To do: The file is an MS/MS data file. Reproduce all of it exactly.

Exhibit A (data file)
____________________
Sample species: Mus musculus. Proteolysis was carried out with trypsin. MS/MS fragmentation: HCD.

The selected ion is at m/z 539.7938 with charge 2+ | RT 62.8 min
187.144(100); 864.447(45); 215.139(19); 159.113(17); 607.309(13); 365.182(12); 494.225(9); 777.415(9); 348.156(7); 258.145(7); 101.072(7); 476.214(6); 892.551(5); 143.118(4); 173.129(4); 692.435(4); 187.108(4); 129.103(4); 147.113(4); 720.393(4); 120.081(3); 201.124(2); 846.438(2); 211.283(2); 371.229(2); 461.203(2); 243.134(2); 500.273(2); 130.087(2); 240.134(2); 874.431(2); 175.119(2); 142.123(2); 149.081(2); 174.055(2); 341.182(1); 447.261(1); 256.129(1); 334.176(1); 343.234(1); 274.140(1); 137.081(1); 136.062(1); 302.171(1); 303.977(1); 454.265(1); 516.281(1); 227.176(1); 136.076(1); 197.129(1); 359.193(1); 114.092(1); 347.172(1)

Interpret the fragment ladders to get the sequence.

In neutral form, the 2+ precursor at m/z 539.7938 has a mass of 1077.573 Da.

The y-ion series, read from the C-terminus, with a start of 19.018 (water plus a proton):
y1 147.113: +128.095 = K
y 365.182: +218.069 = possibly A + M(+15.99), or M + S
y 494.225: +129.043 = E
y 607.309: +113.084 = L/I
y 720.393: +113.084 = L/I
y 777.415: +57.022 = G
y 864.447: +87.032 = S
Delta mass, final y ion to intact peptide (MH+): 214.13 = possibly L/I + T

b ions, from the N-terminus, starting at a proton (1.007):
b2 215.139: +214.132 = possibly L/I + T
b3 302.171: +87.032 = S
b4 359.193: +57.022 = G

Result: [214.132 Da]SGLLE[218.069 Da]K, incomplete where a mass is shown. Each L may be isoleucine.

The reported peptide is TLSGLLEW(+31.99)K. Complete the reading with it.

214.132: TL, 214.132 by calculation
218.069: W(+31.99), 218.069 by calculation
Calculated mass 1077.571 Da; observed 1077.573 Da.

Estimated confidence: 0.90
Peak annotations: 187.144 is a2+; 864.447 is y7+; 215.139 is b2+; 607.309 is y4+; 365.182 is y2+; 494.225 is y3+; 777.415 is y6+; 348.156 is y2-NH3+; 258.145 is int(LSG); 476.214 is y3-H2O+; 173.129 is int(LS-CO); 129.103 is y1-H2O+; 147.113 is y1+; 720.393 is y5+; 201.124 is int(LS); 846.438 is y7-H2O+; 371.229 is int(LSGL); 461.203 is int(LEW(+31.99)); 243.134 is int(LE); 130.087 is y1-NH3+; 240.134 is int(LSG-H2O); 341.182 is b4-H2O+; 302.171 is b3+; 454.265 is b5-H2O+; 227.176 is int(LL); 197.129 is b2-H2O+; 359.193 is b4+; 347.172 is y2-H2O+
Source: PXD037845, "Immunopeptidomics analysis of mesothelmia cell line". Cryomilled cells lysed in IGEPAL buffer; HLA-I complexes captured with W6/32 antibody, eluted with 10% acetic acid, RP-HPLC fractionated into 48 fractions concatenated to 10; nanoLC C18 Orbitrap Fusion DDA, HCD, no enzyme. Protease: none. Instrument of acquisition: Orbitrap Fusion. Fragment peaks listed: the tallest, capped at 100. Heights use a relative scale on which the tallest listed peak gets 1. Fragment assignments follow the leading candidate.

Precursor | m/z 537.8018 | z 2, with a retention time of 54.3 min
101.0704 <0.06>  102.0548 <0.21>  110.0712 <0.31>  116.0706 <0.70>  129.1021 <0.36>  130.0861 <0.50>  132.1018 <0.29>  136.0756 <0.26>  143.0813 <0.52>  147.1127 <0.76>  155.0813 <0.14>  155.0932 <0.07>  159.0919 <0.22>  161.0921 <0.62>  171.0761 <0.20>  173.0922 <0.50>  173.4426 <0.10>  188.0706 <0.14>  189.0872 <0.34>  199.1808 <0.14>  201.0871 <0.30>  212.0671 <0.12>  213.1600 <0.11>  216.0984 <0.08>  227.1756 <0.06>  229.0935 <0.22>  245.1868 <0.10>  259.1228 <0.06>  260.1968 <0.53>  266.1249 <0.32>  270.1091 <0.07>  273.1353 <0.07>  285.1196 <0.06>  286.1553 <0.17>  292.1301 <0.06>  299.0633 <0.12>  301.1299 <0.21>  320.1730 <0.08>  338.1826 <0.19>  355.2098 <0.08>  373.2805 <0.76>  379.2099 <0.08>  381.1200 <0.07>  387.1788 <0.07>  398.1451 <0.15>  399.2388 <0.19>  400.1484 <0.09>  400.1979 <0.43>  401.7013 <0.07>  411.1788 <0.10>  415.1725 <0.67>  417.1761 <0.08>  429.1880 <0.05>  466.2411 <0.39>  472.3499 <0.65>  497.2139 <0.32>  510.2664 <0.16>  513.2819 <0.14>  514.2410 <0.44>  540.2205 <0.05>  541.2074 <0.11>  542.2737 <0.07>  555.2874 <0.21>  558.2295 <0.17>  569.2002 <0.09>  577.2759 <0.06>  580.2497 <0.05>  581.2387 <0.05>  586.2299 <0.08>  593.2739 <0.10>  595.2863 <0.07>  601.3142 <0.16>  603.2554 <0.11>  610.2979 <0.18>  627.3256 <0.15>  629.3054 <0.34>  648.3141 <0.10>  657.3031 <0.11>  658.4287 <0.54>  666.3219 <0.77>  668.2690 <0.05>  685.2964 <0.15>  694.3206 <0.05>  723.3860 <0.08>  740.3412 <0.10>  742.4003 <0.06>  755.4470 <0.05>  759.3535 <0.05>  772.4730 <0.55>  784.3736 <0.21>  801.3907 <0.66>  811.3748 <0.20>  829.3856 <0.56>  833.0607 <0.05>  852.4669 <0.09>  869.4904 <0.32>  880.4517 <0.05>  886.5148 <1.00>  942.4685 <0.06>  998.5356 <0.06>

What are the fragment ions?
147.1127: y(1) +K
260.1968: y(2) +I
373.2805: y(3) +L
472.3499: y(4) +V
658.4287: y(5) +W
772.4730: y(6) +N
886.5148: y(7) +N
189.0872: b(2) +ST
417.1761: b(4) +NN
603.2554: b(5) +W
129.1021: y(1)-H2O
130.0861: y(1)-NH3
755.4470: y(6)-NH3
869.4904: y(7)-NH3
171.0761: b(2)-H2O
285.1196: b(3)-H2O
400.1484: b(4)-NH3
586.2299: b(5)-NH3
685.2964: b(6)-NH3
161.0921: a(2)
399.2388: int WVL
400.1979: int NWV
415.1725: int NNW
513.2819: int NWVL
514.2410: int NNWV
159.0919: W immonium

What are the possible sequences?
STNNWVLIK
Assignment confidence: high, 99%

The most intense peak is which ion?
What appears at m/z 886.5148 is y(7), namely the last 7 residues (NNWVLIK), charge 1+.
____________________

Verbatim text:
Sample species: Mus musculus. Proteolysis was carried out with trypsin. MS/MS fragmentation: HCD.

The selected ion is at m/z 539.7938 with charge 2+ | RT 62.8 min
187.144(100); 864.447(45); 215.139(19); 159.113(17); 607.309(13); 365.182(12); 494.225(9); 777.415(9); 348.156(7); 258.145(7); 101.072(7); 476.214(6); 892.551(5); 143.118(4); 173.129(4); 692.435(4); 187.108(4); 129.103(4); 147.113(4); 720.393(4); 120.081(3); 201.124(2); 846.438(2); 211.283(2); 371.229(2); 461.203(2); 243.134(2); 500.273(2); 130.087(2); 240.134(2); 874.431(2); 175.119(2); 142.123(2); 149.081(2); 174.055(2); 341.182(1); 447.261(1); 256.129(1); 334.176(1); 343.234(1); 274.140(1); 137.081(1); 136.062(1); 302.171(1); 303.977(1); 454.265(1); 516.281(1); 227.176(1); 136.076(1); 197.129(1); 359.193(1); 114.092(1); 347.172(1)

Interpret the fragment ladders to get the sequence.

In neutral form, the 2+ precursor at m/z 539.7938 has a mass of 1077.573 Da.

The y-ion series, read from the C-terminus, with a start of 19.018 (water plus a proton):
y1 147.113: +128.095 = K
y 365.182: +218.069 = possibly A + M(+15.99), or M + S
y 494.225: +129.043 = E
y 607.309: +113.084 = L/I
y 720.393: +113.084 = L/I
y 777.415: +57.022 = G
y 864.447: +87.032 = S
Delta mass, final y ion to intact peptide (MH+): 214.13 = possibly L/I + T

b ions, from the N-terminus, starting at a proton (1.007):
b2 215.139: +214.132 = possibly L/I + T
b3 302.171: +87.032 = S
b4 359.193: +57.022 = G

Result: [214.132 Da]SGLLE[218.069 Da]K, incomplete where a mass is shown. Each L may be isoleucine.

The reported peptide is TLSGLLEW(+31.99)K. Complete the reading with it.

214.132: TL, 214.132 by calculation
218.069: W(+31.99), 218.069 by calculation
Calculated mass 1077.571 Da; observed 1077.573 Da.

Estimated confidence: 0.90
Peak annotations: 187.144 is a2+; 864.447 is y7+; 215.139 is b2+; 607.309 is y4+; 365.182 is y2+; 494.225 is y3+; 777.415 is y6+; 348.156 is y2-NH3+; 258.145 is int(LSG); 476.214 is y3-H2O+; 173.129 is int(LS-CO); 129.103 is y1-H2O+; 147.113 is y1+; 720.393 is y5+; 201.124 is int(LS); 846.438 is y7-H2O+; 371.229 is int(LSGL); 461.203 is int(LEW(+31.99)); 243.134 is int(LE); 130.087 is y1-NH3+; 240.134 is int(LSG-H2O); 341.182 is b4-H2O+; 302.171 is b3+; 454.265 is b5-H2O+; 227.176 is int(LL); 197.129 is b2-H2O+; 359.193 is b4+; 347.172 is y2-H2O+
Source: PXD037845, "Immunopeptidomics analysis of mesothelmia cell line". Cryomilled cells lysed in IGEPAL buffer; HLA-I complexes captured with W6/32 antibody, eluted with 10% acetic acid, RP-HPLC fractionated into 48 fractions concatenated to 10; nanoLC C18 Orbitrap Fusion DDA, HCD, no enzyme. Protease: none. Instrument of acquisition: Orbitrap Fusion. Fragment peaks listed: the tallest, capped at 100. Heights use a relative scale on which the tallest listed peak gets 1. Fragment assignments follow the leading candidate.

Precursor | m/z 537.8018 | z 2, with a retention time of 54.3 min
101.0704 <0.06>  102.0548 <0.21>  110.0712 <0.31>  116.0706 <0.70>  129.1021 <0.36>  130.0861 <0.50>  132.1018 <0.29>  136.0756 <0.26>  143.0813 <0.52>  147.1127 <0.76>  155.0813 <0.14>  155.0932 <0.07>  159.0919 <0.22>  161.0921 <0.62>  171.0761 <0.20>  173.0922 <0.50>  173.4426 <0.10>  188.0706 <0.14>  189.0872 <0.34>  199.1808 <0.14>  201.0871 <0.30>  212.0671 <0.12>  213.1600 <0.11>  216.0984 <0.08>  227.1756 <0.06>  229.0935 <0.22>  245.1868 <0.10>  259.1228 <0.06>  260.1968 <0.53>  266.1249 <0.32>  270.1091 <0.07>  273.1353 <0.07>  285.1196 <0.06>  286.1553 <0.17>  292.1301 <0.06>  299.0633 <0.12>  301.1299 <0.21>  320.1730 <0.08>  338.1826 <0.19>  355.2098 <0.08>  373.2805 <0.76>  379.2099 <0.08>  381.1200 <0.07>  387.1788 <0.07>  398.1451 <0.15>  399.2388 <0.19>  400.1484 <0.09>  400.1979 <0.43>  401.7013 <0.07>  411.1788 <0.10>  415.1725 <0.67>  417.1761 <0.08>  429.1880 <0.05>  466.2411 <0.39>  472.3499 <0.65>  497.2139 <0.32>  510.2664 <0.16>  513.2819 <0.14>  514.2410 <0.44>  540.2205 <0.05>  541.2074 <0.11>  542.2737 <0.07>  555.2874 <0.21>  558.2295 <0.17>  569.2002 <0.09>  577.2759 <0.06>  580.2497 <0.05>  581.2387 <0.05>  586.2299 <0.08>  593.2739 <0.10>  595.2863 <0.07>  601.3142 <0.16>  603.2554 <0.11>  610.2979 <0.18>  627.3256 <0.15>  629.3054 <0.34>  648.3141 <0.10>  657.3031 <0.11>  658.4287 <0.54>  666.3219 <0.77>  668.2690 <0.05>  685.2964 <0.15>  694.3206 <0.05>  723.3860 <0.08>  740.3412 <0.10>  742.4003 <0.06>  755.4470 <0.05>  759.3535 <0.05>  772.4730 <0.55>  784.3736 <0.21>  801.3907 <0.66>  811.3748 <0.20>  829.3856 <0.56>  833.0607 <0.05>  852.4669 <0.09>  869.4904 <0.32>  880.4517 <0.05>  886.5148 <1.00>  942.4685 <0.06>  998.5356 <0.06>

What are the fragment ions?
147.1127: y(1) +K
260.1968: y(2) +I
373.2805: y(3) +L
472.3499: y(4) +V
658.4287: y(5) +W
772.4730: y(6) +N
886.5148: y(7) +N
189.0872: b(2) +ST
417.1761: b(4) +NN
603.2554: b(5) +W
129.1021: y(1)-H2O
130.0861: y(1)-NH3
755.4470: y(6)-NH3
869.4904: y(7)-NH3
171.0761: b(2)-H2O
285.1196: b(3)-H2O
400.1484: b(4)-NH3
586.2299: b(5)-NH3
685.2964: b(6)-NH3
161.0921: a(2)
399.2388: int WVL
400.1979: int NWV
415.1725: int NNW
513.2819: int NWVL
514.2410: int NNWV
159.0919: W immonium

What are the possible sequences?
STNNWVLIK
Assignment confidence: high, 99%

The most intense peak is which ion?
What appears at m/z 886.5148 is y(7), namely the last 7 residues (NNWVLIK), charge 1+.